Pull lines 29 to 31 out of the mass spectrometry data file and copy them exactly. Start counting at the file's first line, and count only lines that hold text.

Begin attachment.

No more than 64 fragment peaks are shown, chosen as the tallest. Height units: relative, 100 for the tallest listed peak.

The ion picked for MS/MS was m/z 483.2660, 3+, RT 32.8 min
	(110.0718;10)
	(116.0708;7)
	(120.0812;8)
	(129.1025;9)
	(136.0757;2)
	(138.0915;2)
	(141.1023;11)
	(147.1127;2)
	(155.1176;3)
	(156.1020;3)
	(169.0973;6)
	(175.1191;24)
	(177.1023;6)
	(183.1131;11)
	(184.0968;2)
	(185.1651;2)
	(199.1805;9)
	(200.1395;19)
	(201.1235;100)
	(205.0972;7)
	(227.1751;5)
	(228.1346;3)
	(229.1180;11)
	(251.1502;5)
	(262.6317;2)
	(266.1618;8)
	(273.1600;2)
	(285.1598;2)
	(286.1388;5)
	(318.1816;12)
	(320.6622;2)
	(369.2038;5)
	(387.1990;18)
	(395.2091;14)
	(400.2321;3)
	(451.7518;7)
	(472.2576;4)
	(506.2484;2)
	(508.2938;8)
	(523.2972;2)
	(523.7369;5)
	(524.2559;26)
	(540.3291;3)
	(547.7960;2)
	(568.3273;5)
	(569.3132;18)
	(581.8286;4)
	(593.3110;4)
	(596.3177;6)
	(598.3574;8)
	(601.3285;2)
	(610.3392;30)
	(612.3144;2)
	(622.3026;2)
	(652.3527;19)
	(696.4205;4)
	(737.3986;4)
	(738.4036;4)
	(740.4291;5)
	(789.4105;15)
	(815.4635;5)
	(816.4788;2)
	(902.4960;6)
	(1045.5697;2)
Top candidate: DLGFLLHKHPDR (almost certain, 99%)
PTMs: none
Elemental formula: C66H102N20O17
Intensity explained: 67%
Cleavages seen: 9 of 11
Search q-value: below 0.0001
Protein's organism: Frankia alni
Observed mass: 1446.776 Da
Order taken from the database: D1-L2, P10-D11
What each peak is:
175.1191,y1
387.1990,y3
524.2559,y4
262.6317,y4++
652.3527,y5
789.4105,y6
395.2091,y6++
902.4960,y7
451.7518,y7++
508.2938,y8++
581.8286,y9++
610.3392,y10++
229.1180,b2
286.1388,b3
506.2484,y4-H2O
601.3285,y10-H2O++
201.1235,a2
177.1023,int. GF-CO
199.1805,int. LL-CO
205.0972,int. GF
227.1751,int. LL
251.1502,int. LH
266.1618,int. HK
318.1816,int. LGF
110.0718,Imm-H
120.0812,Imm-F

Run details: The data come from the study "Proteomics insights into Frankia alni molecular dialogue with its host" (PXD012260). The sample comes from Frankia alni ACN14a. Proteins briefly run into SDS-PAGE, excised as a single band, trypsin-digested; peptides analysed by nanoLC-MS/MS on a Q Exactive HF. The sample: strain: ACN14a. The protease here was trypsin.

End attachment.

	(273.1600;2)
	(285.1598;2)
	(286.1388;5)